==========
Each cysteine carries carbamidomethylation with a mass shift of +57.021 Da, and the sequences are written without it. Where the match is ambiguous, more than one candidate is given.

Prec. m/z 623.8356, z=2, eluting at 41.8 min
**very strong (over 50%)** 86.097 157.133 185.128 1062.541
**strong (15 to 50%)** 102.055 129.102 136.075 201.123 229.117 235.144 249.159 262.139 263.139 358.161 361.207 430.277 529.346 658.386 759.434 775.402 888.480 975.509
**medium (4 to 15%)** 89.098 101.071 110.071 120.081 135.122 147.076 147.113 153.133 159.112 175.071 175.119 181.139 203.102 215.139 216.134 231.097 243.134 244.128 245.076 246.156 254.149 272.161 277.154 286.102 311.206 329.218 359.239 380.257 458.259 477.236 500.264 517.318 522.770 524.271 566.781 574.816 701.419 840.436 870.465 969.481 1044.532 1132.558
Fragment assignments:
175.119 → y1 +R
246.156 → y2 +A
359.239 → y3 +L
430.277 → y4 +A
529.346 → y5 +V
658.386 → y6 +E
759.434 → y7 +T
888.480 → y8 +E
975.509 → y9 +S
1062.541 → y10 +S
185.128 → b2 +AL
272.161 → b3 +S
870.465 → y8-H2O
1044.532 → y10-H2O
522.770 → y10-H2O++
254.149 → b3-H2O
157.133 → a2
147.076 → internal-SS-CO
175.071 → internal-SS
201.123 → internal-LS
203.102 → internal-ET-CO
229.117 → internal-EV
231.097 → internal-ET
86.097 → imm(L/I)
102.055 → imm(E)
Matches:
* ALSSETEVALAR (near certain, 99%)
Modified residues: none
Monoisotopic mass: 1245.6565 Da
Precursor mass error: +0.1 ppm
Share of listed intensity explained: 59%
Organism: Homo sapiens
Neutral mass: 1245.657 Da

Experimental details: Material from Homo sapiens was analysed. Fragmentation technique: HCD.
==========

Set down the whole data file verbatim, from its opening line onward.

Each cysteine carries carbamidomethylation with a mass shift of +57.021 Da, and the sequences are written without it. Where the match is ambiguous, more than one candidate is given.

Prec. m/z 623.8356, z=2, eluting at 41.8 min
**very strong (over 50%)** 86.097 157.133 185.128 1062.541
**strong (15 to 50%)** 102.055 129.102 136.075 201.123 229.117 235.144 249.159 262.139 263.139 358.161 361.207 430.277 529.346 658.386 759.434 775.402 888.480 975.509
**medium (4 to 15%)** 89.098 101.071 110.071 120.081 135.122 147.076 147.113 153.133 159.112 175.071 175.119 181.139 203.102 215.139 216.134 231.097 243.134 244.128 245.076 246.156 254.149 272.161 277.154 286.102 311.206 329.218 359.239 380.257 458.259 477.236 500.264 517.318 522.770 524.271 566.781 574.816 701.419 840.436 870.465 969.481 1044.532 1132.558
Fragment assignments:
175.119 → y1 +R
246.156 → y2 +A
359.239 → y3 +L
430.277 → y4 +A
529.346 → y5 +V
658.386 → y6 +E
759.434 → y7 +T
888.480 → y8 +E
975.509 → y9 +S
1062.541 → y10 +S
185.128 → b2 +AL
272.161 → b3 +S
870.465 → y8-H2O
1044.532 → y10-H2O
522.770 → y10-H2O++
254.149 → b3-H2O
157.133 → a2
147.076 → internal-SS-CO
175.071 → internal-SS
201.123 → internal-LS
203.102 → internal-ET-CO
229.117 → internal-EV
231.097 → internal-ET
86.097 → imm(L/I)
102.055 → imm(E)
Matches:
* ALSSETEVALAR (near certain, 99%)
Modified residues: none
Monoisotopic mass: 1245.6565 Da
Precursor mass error: +0.1 ppm
Share of listed intensity explained: 59%
Organism: Homo sapiens
Neutral mass: 1245.657 Da

Experimental details: Material from Homo sapiens was analysed. Fragmentation technique: HCD.